What is so particularly fascinating to me about the debates about reproductive choice in this country of late -- and it's very similar to the debate about the so-called "sanctity" of marriage-- is that while some folks are absolutely sure that terminating any pregnancy is a moral crime, they never seem very interested in the question of who feels genuinely called to the vocation of parenting, and whether or not we as a society should even acknowledge -- let alone respect -- the fact that not every man and woman does feel called to be a parent.

As I see it, when we debate about abortion, we're not just debating about the fate of a woman's pregnancy but really about how adults -- particularly female of the species-- are allowed to spend their adult lives. It staggers me that we have not confronted the fact that we do not agree in the first place that there is any other legitimate way to spend one's adult years than in raising a family. If we could at least agree that there are other legitimate ways to spend one' s adult years, liberals and conservatives in this country might at last reach consensus on the necessity of reliable, available and affordable methods of contraception. We could acknowledge the importance of comprehensive sexuality education for our children, and on the necessity of doing all that we can to support our nation's children once they are born to people who want them, whether they be man or woman, gay or straight, black or white, wealthy or of modest means.

How can anyone in this country say they are truly pro-life? Choose life, the anti-choice people say. Choose life. I' ve seen the bumper stickers. What do they mean by that, exactly? Does it mean that we should all, collectively, truly honor what it takes to live into the vocation of parenthood, or does it just mean that every sexually active woman in America (or at least in South Dakota) should be prepared to become a mother if she' s biologically able to get pregnant?

There are more than 73 million children in the United States: 40% of them live in low-income families and 13.5 million of them live below the poverty line. The official poverty rate in the U.S. has increased each consecutive year -- by 5.4 million Americans -- over the past four years.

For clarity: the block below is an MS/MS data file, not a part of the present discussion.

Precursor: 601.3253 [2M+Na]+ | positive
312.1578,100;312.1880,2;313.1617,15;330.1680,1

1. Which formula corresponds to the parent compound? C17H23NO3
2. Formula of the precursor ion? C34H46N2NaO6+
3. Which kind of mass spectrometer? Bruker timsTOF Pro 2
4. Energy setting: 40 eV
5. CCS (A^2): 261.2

What do you mean, choose life? What does that mean?

Nearly ten million children age 18 and under are totally uninsured. The number of uninsured children grows roughly by 3,000 a day. I used to stand outside abortion clinics or Planned Parenthoods when anti-choice protesters were out there harassing the women (who were mostly going in for routine exams) and scream at them, "How many adopted children do you have!!? When did you advocate for legislation for social services for families and children? How many hungry children did you clothe and feed today, like JESUS SAID TO?"

I don't think I was very effective, but I don't regret it. This debate can bring out the craziness in all of us. We are dealing very, very badly with one of the most pressing moral concerns throughout the history of humankind: how shall we perpetuate, and care for, the next generation?

I want you to hear what South Dakota State Sen. Bill Napoli ( R-Rapid City) said on "the NewsHour With Jim Lehrer" this past March about outlawing abortion in his state. First of all Napoli believes most abortions are performed for 'convenience,' but he told Jim Lehrer what he though might pass as an exception. These are the words of State Senator Bill Napoli:

"A real-life exception to me would be a rape victim, brutally raped, savaged. The girl was a virgin. She was religious. She planned on saving her virginity until she was married. She was brutalized and raped, sodomized as bad as you can possibly make it, and is impregnated. I mean, that girl, could be so messed up, physically and psychologically, that carrying that child could very well threaten her life.'"